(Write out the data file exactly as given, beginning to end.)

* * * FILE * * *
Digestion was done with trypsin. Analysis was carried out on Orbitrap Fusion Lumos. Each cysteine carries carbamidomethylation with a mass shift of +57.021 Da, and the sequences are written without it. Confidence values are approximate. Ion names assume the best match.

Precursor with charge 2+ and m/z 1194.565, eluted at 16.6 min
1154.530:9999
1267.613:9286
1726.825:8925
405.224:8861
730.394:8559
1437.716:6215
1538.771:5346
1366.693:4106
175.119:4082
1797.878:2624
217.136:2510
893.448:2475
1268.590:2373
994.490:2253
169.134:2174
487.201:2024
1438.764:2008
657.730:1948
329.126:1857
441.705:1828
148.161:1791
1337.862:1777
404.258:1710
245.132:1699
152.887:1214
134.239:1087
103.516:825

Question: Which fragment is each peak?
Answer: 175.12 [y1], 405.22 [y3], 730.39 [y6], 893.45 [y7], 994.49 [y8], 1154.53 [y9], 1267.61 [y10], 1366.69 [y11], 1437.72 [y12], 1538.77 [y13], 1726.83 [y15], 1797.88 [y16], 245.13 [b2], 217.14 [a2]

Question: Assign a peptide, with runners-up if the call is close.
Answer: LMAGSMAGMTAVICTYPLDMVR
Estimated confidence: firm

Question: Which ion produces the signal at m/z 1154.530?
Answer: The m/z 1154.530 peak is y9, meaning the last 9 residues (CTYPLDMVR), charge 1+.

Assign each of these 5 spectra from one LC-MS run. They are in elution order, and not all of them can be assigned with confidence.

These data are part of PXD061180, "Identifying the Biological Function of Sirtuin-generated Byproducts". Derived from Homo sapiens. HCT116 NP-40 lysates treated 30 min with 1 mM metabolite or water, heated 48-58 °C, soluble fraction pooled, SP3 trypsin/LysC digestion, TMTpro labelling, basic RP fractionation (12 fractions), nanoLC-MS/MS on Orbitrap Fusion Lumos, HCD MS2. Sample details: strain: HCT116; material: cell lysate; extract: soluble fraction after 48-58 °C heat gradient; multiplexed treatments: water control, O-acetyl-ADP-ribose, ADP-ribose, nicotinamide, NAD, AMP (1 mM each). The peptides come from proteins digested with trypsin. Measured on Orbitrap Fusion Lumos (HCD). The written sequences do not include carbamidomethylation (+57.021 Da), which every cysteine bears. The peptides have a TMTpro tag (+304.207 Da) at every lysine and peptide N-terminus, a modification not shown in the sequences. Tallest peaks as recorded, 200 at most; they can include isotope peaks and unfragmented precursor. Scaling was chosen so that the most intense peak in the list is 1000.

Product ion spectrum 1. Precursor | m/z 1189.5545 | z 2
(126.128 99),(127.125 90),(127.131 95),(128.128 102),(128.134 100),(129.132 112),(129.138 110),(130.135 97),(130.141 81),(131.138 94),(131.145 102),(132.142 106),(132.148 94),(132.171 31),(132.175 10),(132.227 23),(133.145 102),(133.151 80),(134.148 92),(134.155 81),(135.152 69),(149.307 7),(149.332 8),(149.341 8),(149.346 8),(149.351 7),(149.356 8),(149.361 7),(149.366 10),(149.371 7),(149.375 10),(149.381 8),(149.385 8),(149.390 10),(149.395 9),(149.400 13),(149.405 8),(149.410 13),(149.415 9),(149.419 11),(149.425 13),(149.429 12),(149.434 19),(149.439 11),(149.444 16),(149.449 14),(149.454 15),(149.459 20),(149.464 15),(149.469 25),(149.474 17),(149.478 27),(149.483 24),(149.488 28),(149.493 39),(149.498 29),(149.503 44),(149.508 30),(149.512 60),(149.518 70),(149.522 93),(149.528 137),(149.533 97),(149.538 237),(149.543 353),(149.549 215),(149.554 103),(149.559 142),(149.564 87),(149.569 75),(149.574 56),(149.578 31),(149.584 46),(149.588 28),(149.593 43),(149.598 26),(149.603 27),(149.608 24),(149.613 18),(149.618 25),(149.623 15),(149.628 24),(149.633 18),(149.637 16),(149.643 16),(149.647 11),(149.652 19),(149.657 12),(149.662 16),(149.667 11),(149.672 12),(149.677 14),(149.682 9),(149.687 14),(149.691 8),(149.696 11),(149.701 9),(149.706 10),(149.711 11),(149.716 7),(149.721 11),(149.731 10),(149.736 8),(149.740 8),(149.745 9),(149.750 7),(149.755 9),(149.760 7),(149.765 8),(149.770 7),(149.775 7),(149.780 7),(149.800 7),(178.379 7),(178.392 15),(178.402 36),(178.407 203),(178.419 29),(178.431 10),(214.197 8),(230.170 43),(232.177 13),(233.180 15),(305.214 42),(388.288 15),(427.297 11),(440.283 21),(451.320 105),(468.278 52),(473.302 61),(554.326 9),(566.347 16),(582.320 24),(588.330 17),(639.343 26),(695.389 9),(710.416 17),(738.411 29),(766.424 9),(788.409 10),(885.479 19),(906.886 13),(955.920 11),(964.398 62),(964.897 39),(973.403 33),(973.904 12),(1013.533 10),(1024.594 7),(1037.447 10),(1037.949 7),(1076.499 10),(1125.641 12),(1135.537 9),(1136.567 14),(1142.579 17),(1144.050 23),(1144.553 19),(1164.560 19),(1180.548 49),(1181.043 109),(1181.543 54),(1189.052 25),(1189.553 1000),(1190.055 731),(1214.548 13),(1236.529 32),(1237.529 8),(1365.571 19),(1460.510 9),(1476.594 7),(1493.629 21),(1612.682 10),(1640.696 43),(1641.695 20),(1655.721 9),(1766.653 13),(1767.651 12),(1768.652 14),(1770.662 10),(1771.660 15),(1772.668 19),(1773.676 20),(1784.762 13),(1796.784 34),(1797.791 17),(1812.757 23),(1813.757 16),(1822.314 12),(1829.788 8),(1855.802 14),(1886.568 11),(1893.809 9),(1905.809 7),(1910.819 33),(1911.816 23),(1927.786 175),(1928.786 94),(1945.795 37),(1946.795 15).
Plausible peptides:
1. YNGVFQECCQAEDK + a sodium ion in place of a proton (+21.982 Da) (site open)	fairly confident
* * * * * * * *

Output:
Digestion was done with trypsin. Analysis was carried out on Orbitrap Fusion Lumos. Each cysteine carries carbamidomethylation with a mass shift of +57.021 Da, and the sequences are written without it. Confidence values are approximate. Ion names assume the best match.

Precursor with charge 2+ and m/z 1194.565, eluted at 16.6 min
1154.530:9999
1267.613:9286
1726.825:8925
405.224:8861
730.394:8559
1437.716:6215
1538.771:5346
1366.693:4106
175.119:4082
1797.878:2624
217.136:2510
893.448:2475
1268.590:2373
994.490:2253
169.134:2174
487.201:2024
1438.764:2008
657.730:1948
329.126:1857
441.705:1828
148.161:1791
1337.862:1777
404.258:1710
245.132:1699
152.887:1214
134.239:1087
103.516:825

Question: Which fragment is each peak?
Answer: 175.12 [y1], 405.22 [y3], 730.39 [y6], 893.45 [y7], 994.49 [y8], 1154.53 [y9], 1267.61 [y10], 1366.69 [y11], 1437.72 [y12], 1538.77 [y13], 1726.83 [y15], 1797.88 [y16], 245.13 [b2], 217.14 [a2]

Question: Assign a peptide, with runners-up if the call is close.
Answer: LMAGSMAGMTAVICTYPLDMVR
Estimated confidence: firm

Question: Which ion produces the signal at m/z 1154.530?
Answer: The m/z 1154.530 peak is y9, meaning the last 9 residues (CTYPLDMVR), charge 1+.

Assign each of these 5 spectra from one LC-MS run. They are in elution order, and not all of them can be assigned with confidence.

These data are part of PXD061180, "Identifying the Biological Function of Sirtuin-generated Byproducts". Derived from Homo sapiens. HCT116 NP-40 lysates treated 30 min with 1 mM metabolite or water, heated 48-58 °C, soluble fraction pooled, SP3 trypsin/LysC digestion, TMTpro labelling, basic RP fractionation (12 fractions), nanoLC-MS/MS on Orbitrap Fusion Lumos, HCD MS2. Sample details: strain: HCT116; material: cell lysate; extract: soluble fraction after 48-58 °C heat gradient; multiplexed treatments: water control, O-acetyl-ADP-ribose, ADP-ribose, nicotinamide, NAD, AMP (1 mM each). The peptides come from proteins digested with trypsin. Measured on Orbitrap Fusion Lumos (HCD). The written sequences do not include carbamidomethylation (+57.021 Da), which every cysteine bears. The peptides have a TMTpro tag (+304.207 Da) at every lysine and peptide N-terminus, a modification not shown in the sequences. Tallest peaks as recorded, 200 at most; they can include isotope peaks and unfragmented precursor. Scaling was chosen so that the most intense peak in the list is 1000.

Product ion spectrum 1. Precursor | m/z 1189.5545 | z 2
(126.128 99),(127.125 90),(127.131 95),(128.128 102),(128.134 100),(129.132 112),(129.138 110),(130.135 97),(130.141 81),(131.138 94),(131.145 102),(132.142 106),(132.148 94),(132.171 31),(132.175 10),(132.227 23),(133.145 102),(133.151 80),(134.148 92),(134.155 81),(135.152 69),(149.307 7),(149.332 8),(149.341 8),(149.346 8),(149.351 7),(149.356 8),(149.361 7),(149.366 10),(149.371 7),(149.375 10),(149.381 8),(149.385 8),(149.390 10),(149.395 9),(149.400 13),(149.405 8),(149.410 13),(149.415 9),(149.419 11),(149.425 13),(149.429 12),(149.434 19),(149.439 11),(149.444 16),(149.449 14),(149.454 15),(149.459 20),(149.464 15),(149.469 25),(149.474 17),(149.478 27),(149.483 24),(149.488 28),(149.493 39),(149.498 29),(149.503 44),(149.508 30),(149.512 60),(149.518 70),(149.522 93),(149.528 137),(149.533 97),(149.538 237),(149.543 353),(149.549 215),(149.554 103),(149.559 142),(149.564 87),(149.569 75),(149.574 56),(149.578 31),(149.584 46),(149.588 28),(149.593 43),(149.598 26),(149.603 27),(149.608 24),(149.613 18),(149.618 25),(149.623 15),(149.628 24),(149.633 18),(149.637 16),(149.643 16),(149.647 11),(149.652 19),(149.657 12),(149.662 16),(149.667 11),(149.672 12),(149.677 14),(149.682 9),(149.687 14),(149.691 8),(149.696 11),(149.701 9),(149.706 10),(149.711 11),(149.716 7),(149.721 11),(149.731 10),(149.736 8),(149.740 8),(149.745 9),(149.750 7),(149.755 9),(149.760 7),(149.765 8),(149.770 7),(149.775 7),(149.780 7),(149.800 7),(178.379 7),(178.392 15),(178.402 36),(178.407 203),(178.419 29),(178.431 10),(214.197 8),(230.170 43),(232.177 13),(233.180 15),(305.214 42),(388.288 15),(427.297 11),(440.283 21),(451.320 105),(468.278 52),(473.302 61),(554.326 9),(566.347 16),(582.320 24),(588.330 17),(639.343 26),(695.389 9),(710.416 17),(738.411 29),(766.424 9),(788.409 10),(885.479 19),(906.886 13),(955.920 11),(964.398 62),(964.897 39),(973.403 33),(973.904 12),(1013.533 10),(1024.594 7),(1037.447 10),(1037.949 7),(1076.499 10),(1125.641 12),(1135.537 9),(1136.567 14),(1142.579 17),(1144.050 23),(1144.553 19),(1164.560 19),(1180.548 49),(1181.043 109),(1181.543 54),(1189.052 25),(1189.553 1000),(1190.055 731),(1214.548 13),(1236.529 32),(1237.529 8),(1365.571 19),(1460.510 9),(1476.594 7),(1493.629 21),(1612.682 10),(1640.696 43),(1641.695 20),(1655.721 9),(1766.653 13),(1767.651 12),(1768.652 14),(1770.662 10),(1771.660 15),(1772.668 19),(1773.676 20),(1784.762 13),(1796.784 34),(1797.791 17),(1812.757 23),(1813.757 16),(1822.314 12),(1829.788 8),(1855.802 14),(1886.568 11),(1893.809 9),(1905.809 7),(1910.819 33),(1911.816 23),(1927.786 175),(1928.786 94),(1945.795 37),(1946.795 15).
Plausible peptides:
1. YNGVFQECCQAEDK + a sodium ion in place of a proton (+21.982 Da) (site open)	fairly confident